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The Long Emergency: Orlov and Kunstler (Podcast)
KMO, C-Realm Podcast
KMO welcomes author Dmitry Orlov back to the program for a discussion of keeping people fed in times of turmoil and for a reading from Orlov’s soon-to-be-published book, Reinventing Collapse: The Soviet Example and American Prospects. After that, James H. Kunstler, author of The Long Emergency: Surviving the Converging Catastrophes of the Twenty-First Century, drops by to talk about the fate of surburbia in the post-petroleum era.
(9 January 2008)
Dmitry Orlov reads a devasting excerpt about the American food supply from his upcoming book. He then discusses food production in Russia. -BA
Tough to pump more oil, even at $100
Peg Mackey and Alex Lawler, Reuters
Oil at $100 a barrel should give exporters every incentive to pump more, but their difficulty in doing so shows the world is struggling to sustain production.
A growing number of leading industry figures -- the CEOs of Total and ConocoPhillips among them -- now question mainstream forecasts for supply, suggesting the era of "plateau oil" is nearer than many in the business have admitted.
... Supply still falls short even after so-called unconventional oils extracted from tar sands and converted from natural gas are taken into account, said Sadad al-Husseini, a former top official at state oil giant Saudi Aramco.
... OPEC can do little," Shokri Ghanem, the top oil official for OPEC member Libya, told Reuters. "Most OPEC countries are producing at capacity."
Many analysts expect prices to rise further unless demand crumbles as a result of a recession -- a gain that believers in peak oil put down to supply constraints.
"Every place is more or less running flat out," said Colin Campbell, a former exploration geologist and self-described advocate of peak oil -- where output reaches a high point and then falls rapidly.
(9 January 2008)
Another Nail in the Coffin of the Case Against Peak Oil (PDF)
Matthew R. Simmons, Simmons International
... a litany of “best-in-class” facts are now starting to emerge which argue that not only is Peak Oil a real risk, but that the world might have already passed peak crude output in the spring of 2005.
... The best of the world’s “raw numbers” on global crude oil production still comes from the U.S. DOE/EIA. Eighteen months ago, I began looking closely at the EIA’s global crude oil and condensate production report summarized in the EIA’s Monthly Energy Report (Table 11.1b) as it showed a peak in crude oil production in 2005. For almost a year, minor adjustments to the 2005 data were made. Over time, however, the facts point to the glaring and inconvenient reality that the May 2005 crude production represented an all-time high, even though it barely exceeded 74 million barrels a day - 74,298,000/day according to the EIA. April, May and December 2005 were the first three months in the 150-year history of oil when the world ever produced this much oil. In July 2006, global crude once more inched above the 74 million barrel a day high-water mark. No other monthly report before or since shows oil produced at or above the 74 million barrel per day mark.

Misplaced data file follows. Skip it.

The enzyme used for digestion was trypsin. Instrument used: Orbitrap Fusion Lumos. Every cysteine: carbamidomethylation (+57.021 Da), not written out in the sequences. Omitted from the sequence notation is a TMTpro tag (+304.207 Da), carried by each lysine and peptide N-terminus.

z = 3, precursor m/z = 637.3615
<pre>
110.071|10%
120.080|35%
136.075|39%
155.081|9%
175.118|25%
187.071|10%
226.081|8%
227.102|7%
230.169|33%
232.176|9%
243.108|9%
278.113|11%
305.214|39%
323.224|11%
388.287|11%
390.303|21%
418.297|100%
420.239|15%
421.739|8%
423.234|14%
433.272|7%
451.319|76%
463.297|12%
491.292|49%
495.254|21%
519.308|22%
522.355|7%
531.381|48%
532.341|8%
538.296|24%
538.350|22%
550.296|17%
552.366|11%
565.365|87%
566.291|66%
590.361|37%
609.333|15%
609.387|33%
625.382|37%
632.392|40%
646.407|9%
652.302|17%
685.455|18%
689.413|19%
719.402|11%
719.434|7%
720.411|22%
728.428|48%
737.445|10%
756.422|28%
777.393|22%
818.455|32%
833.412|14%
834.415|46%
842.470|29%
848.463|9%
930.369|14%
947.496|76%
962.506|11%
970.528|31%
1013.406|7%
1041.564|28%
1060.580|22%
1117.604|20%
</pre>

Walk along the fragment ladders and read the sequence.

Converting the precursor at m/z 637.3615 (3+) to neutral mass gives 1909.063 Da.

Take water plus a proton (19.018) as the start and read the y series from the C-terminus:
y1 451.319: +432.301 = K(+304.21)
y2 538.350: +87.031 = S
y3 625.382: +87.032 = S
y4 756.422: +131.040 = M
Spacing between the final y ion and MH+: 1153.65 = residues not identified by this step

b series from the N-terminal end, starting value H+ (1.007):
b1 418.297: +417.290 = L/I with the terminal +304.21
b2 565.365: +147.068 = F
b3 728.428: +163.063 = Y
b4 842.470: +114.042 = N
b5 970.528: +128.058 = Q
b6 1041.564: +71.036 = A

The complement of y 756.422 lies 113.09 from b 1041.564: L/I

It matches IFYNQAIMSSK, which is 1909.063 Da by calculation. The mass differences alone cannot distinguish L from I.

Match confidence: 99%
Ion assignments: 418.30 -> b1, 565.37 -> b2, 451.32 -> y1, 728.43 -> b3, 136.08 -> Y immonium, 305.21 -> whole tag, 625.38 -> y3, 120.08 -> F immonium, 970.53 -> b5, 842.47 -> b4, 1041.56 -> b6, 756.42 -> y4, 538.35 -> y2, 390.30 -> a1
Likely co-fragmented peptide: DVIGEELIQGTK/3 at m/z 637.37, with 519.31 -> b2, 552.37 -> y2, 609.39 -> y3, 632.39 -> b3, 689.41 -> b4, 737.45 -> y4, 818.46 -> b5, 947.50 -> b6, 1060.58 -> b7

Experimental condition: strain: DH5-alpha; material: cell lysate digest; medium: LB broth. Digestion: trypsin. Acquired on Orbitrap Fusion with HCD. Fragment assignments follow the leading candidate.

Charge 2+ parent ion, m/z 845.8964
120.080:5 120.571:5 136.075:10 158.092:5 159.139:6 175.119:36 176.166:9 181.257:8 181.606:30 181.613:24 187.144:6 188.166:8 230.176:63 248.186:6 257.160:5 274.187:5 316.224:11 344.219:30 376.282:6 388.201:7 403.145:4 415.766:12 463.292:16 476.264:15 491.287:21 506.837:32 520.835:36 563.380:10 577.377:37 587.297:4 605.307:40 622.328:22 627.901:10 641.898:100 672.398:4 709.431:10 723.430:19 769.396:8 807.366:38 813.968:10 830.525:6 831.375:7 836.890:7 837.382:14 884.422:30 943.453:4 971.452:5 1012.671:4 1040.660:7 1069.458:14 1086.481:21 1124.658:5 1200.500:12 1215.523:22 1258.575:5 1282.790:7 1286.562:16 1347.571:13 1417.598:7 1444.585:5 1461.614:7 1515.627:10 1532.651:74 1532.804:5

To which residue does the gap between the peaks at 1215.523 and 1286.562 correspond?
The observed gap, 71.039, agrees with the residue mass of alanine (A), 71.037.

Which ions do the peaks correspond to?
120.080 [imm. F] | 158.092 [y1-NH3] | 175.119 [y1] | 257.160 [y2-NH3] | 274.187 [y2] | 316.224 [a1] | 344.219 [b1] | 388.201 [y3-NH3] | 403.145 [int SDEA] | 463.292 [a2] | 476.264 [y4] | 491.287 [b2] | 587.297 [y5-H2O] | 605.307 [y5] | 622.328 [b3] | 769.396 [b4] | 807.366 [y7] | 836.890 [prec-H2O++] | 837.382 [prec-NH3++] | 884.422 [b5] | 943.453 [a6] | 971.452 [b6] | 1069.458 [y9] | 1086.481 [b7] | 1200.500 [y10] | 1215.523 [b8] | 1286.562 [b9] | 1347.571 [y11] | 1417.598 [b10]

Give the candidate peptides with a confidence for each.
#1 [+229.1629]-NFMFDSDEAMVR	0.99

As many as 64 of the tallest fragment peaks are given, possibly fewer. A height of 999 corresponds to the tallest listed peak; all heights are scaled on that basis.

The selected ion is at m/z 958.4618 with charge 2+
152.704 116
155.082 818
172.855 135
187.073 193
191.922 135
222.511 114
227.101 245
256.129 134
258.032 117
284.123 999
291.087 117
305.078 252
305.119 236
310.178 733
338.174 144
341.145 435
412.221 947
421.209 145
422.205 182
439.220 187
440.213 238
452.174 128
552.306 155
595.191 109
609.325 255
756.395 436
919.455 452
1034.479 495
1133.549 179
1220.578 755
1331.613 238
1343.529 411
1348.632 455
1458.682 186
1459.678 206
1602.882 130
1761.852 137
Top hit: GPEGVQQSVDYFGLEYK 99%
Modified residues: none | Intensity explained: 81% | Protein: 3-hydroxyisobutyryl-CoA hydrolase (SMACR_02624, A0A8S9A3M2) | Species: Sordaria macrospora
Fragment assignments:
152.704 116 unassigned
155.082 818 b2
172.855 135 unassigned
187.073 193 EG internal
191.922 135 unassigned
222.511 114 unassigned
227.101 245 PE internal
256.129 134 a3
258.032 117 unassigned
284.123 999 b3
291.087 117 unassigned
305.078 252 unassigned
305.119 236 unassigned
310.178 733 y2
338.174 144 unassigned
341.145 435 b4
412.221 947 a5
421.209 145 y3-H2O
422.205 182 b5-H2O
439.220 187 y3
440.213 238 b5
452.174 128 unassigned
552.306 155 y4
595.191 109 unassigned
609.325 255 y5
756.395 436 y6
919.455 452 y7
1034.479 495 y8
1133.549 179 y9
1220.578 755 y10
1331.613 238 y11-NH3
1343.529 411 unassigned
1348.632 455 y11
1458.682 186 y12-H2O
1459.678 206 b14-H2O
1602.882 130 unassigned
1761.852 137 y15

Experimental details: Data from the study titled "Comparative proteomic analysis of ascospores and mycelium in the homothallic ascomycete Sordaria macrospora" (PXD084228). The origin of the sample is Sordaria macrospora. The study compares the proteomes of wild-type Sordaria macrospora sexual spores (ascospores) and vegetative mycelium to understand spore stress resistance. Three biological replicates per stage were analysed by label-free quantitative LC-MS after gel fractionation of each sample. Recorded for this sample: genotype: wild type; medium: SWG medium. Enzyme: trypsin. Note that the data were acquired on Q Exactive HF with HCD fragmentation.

As months passed, the EIA revisions ended through 2006 data. As we near the end of 2007, May 2005 is still the magical “moment in time” when global crude oil peaked at 74.3 million barrels a day. Some miracle series of new oil fields could suddenly be found and quickly brought on to production, but the more time that passes, the less likely this is.
... Once these [petroleum substitute] stop-gaps for filling the need for more petroleum are fully utilized, liquidating our vast pool of oil “stocks” or oil inventory is the only way demand growth can continue. The world’s petroleum stocks are immense as they need to provide for all of the oil flow between wellheads to a relatively small number of refineries around the world and then onto the vast wholesale and retail network of outlets that supply the final petroleum consumer with ready-to-use supply.
... One of the world’s greatest oil mysteries is when oil stocks get close to “minimum operating levels.” This is when no more cushion remains and is equivalent to the human body’s 8 pints of blood.
As the world’s crude supply slowly shrinks and “stock liquidation” becomes our biggest source of added supply, defining “min-op levels” is as critical as a motor car driver being able to see when his car’s fuel gauge compresses into red alert and shows “empty”. What the witless driver never knows (and I have been there too many times) is, “Do I have 3 miles before I run out or 25 miles?”
... One hundred dollar oil will not kill any significant economy. As energy prices rise, which they will, if the phenomenal well-head revenues generated are reinvested into rebuilding a very rusty global energy infrastructure, they will create the world’s largest construction project and create a global shortage of blue-collar jobs and a boom for engineers and many sectors of the manufacturing industry. The Middle East oil-producing countries also need to understand that as their oil peaks, they have an opportunity to fundamentally transform their societies by finally creating sustained economies not entirely dependent on oil and gas.
(16 November 2007)
More articles and slides from Matt Simmons are available at Simmons International.